Methods Fraud - Right and Left

June 30, 2010

Two links:

1. Fox News used a really, really deceptive graph to make job loss data look even worse than it really is. Media Matters has the story.

2. Research 2000, a polling firm, may have been faking its data. Kos, who has been relying on their polls, has a long post detailing the tell-tale signs – things people would do if they were trying to make their polls appear to follow random sampling. (Makes me feel a bit more confident of my own criticism of a Research 2000 poll.)

UPDATE, July 1: I had thought that the Kos/Research 2000 story was just for those interested in technical matters (sampling, data distributions) and maybe political blogs. But the both the Times and WaPo and perhaps other newspapers have stories about it today.

Rich and Richer, Dumb and Dumber

June 28, 2010
Posted by Jay Livingston

The Center on Budget and Policy Priorities ran the CBO data on income and published a report showing the huge increase in inequality since 1979, especially in recent years (the data go up to 2007 – full report here). It’s the people at the top – the default swappers and hedge funders – who’ve been making out like bandits, while the rest of us limped slowly along.

(Click on the image for a larger view.)

The graph shows percent changes. How much is that in American money?

(Click on the image for a larger view.)

We all knew this. But I’m still surprised that supposedly intelligent people can still attribute it all to individual factors. Yes, individual differences in ability account for individual differences. But they don’t make for huge changes in the overall distribution
But here we have Glenn Reynolds, Instapundit, one of the most widely read bloggers in the known universe (especially the conservative universe), reprinting the comment of a reader at a tax blog that posted the data.
A reason for the “wealth or income gap”: Smart people keep on doing things that are smart and make them money while stupid people keep on doing things that are stupid and keep them from achieving.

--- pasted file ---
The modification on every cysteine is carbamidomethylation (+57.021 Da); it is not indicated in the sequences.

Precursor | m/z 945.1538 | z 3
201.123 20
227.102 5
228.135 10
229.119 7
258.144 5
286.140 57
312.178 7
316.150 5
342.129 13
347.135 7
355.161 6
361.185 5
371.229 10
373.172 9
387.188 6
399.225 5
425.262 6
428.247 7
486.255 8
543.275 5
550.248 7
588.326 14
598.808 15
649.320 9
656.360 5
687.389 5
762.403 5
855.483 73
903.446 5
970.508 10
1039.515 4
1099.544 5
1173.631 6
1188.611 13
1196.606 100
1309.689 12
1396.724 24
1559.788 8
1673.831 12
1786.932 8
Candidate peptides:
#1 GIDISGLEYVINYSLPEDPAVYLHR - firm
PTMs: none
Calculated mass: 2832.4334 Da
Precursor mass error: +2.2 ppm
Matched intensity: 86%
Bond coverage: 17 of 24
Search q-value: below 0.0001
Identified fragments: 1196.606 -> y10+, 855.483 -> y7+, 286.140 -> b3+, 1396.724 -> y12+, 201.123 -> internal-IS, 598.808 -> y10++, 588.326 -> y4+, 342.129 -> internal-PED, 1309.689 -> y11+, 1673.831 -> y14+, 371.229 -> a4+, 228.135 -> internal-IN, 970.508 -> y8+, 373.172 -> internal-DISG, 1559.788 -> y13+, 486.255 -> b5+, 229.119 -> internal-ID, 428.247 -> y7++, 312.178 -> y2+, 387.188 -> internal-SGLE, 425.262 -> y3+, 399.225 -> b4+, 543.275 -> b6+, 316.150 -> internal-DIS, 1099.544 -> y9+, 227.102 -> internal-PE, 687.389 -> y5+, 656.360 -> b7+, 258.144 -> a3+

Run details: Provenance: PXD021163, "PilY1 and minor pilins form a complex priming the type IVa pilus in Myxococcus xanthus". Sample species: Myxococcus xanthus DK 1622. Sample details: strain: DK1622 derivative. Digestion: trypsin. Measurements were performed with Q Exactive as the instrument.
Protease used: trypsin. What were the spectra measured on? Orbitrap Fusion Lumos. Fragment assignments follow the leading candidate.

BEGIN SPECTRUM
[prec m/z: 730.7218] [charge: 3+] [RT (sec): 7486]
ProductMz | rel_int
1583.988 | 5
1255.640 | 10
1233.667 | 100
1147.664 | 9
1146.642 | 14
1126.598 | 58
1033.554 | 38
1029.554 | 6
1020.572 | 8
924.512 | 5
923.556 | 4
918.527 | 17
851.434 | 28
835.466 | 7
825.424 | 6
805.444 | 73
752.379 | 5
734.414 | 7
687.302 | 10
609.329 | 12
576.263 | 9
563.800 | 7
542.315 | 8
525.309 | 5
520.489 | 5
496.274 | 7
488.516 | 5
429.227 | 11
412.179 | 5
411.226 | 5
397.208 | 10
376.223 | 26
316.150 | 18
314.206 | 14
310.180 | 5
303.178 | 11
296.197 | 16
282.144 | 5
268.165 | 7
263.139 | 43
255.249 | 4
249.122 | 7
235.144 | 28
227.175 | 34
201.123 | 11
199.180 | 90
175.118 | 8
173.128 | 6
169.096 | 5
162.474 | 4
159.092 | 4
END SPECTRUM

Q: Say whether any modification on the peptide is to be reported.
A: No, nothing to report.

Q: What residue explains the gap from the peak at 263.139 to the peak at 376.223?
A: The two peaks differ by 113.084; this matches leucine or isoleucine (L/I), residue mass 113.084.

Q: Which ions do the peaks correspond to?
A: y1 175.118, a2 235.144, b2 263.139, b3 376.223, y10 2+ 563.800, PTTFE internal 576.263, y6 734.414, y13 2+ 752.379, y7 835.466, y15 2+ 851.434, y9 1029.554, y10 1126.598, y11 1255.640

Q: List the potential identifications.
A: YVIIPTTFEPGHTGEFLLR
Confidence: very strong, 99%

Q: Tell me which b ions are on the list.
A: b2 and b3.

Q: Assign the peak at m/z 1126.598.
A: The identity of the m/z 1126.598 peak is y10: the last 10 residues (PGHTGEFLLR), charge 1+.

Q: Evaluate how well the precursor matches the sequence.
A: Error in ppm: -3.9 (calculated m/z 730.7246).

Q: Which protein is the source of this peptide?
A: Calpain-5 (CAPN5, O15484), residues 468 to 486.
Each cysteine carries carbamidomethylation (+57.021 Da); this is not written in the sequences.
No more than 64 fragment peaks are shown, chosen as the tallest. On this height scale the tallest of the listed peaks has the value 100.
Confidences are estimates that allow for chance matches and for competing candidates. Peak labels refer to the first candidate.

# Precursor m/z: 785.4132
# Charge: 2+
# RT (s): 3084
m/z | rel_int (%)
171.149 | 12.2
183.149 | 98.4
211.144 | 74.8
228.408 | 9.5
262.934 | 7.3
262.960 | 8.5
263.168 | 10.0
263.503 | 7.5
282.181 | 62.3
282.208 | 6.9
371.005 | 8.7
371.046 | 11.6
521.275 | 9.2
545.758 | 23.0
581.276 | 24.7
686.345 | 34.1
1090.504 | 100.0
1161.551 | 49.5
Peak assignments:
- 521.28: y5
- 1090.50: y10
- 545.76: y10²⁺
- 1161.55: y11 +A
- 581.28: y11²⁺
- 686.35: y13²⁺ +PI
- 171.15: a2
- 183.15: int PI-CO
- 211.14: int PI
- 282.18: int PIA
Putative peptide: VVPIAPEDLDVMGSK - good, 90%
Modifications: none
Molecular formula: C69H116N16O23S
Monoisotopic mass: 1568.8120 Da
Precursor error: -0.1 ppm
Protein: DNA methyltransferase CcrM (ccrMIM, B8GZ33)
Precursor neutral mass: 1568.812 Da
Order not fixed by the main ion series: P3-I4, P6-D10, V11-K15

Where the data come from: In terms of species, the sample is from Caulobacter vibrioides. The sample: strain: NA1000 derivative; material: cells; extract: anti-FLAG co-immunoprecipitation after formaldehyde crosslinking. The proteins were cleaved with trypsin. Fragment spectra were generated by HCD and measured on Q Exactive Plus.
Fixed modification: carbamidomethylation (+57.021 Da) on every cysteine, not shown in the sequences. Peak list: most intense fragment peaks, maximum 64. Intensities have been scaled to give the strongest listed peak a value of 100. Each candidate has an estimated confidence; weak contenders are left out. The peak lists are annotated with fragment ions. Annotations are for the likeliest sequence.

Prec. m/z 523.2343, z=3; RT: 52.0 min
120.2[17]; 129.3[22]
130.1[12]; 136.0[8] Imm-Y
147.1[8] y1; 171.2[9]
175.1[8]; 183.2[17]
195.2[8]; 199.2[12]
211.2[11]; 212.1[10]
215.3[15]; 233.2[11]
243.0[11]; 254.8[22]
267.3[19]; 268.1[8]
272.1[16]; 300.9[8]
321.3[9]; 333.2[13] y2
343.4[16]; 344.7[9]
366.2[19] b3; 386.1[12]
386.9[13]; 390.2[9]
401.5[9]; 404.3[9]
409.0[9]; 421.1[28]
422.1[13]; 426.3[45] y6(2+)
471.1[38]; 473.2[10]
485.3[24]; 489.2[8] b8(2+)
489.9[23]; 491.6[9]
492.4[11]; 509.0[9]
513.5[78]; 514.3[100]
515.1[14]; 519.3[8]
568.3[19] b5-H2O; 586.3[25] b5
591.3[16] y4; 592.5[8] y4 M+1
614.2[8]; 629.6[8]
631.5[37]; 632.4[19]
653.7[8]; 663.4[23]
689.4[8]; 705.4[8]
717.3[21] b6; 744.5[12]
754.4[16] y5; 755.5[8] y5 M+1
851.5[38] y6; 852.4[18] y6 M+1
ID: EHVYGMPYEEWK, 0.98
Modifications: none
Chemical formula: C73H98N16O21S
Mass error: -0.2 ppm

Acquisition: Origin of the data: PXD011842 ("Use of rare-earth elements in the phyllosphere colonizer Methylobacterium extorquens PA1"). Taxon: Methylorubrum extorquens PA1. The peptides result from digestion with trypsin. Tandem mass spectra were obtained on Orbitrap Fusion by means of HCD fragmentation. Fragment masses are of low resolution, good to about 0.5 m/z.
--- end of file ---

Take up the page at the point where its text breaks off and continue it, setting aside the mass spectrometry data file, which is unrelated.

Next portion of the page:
People who get an education, stay off of drugs, apply themselves, and save and wisely invest their earnings do a lot better than people who drop out of school, become substance abusers, and buy fancy cars and houses that they can’t afford, only to lose them.

We don’t have an income gap. We have a stupid gap.
Glenn calls it “the comment of the day.”

In 1993, the average household in the top 1% was making 36 times the income of a household in the lowest fifth. In the next 14 years, those top guys worked really hard while the poor apparently sold their diplomas to buy crack and Escalades, so by 2007 the gap had doubled. The richest now made 72 times the income of the poor.

(Click on the image for a larger view.)

The funny thing is that for a few years (1984- 1983 1993) the rich-poor gap was decreasing. It must have been all the cocaine those bond traders were doing.

The commenter is right – there may be a stupid gap. But it’s the gap that Durkheim suggested long ago. Some people look at “social facts” – large differences between one time or place and another – and try to explain them in terms of individual facts. Other people seek an explanation in social facts – facts about the society, facts which individuals have little power to change.

(HT: Mark Kleiman)

American Exceptionalism

June 27, 2010
Posted by Jay Livingston

(Click on the image for a larger view.)

Dutch Treatment

June 26, 2010
Posted by Jay Livingston

My doctor poked and prodded, told me there was probably nothing to worry about but wrote prescriptions for couple of additional tests. The whole thing took a good 15 minutes.

At the checkout counter, they told me that I owed $425. I don’t know how much of that I’ll get back from the insurance company.

That same day, the Commonwealth Fund posted an update of its comparisons of healthcare quality and costs in seven countries. As in previous years, the US finished last on the overall rankings and in several of the subcategories. As for cost, literally the bottom line, we’re Number One.

(Click on the image for a larger view.)

The Netherlands won this healthcare world cup. And as Erik Voeten at The Monkey Cage writes, it’s not just about insurance. He was in the Netherlands, where, as a visitor, he had no insurance.
Last summer, I had to bring my daughter to a Dutch doctor. Not only did I succeed in seeing someone that same morning but the cost [was] less than my regular co-payment in the USA, even though I have no insurance in the Netherlands and had never seen that doctor before.

The key is that the Dutch have an extensive system of family doctors, who generally operate a practice from their homes with minimal administrative assistance. These family doctors provide basic health care, do house visits, and are the gatekeepers for (more expensive) specialized care.
House calls. Does anyone out there in the US remember house calls?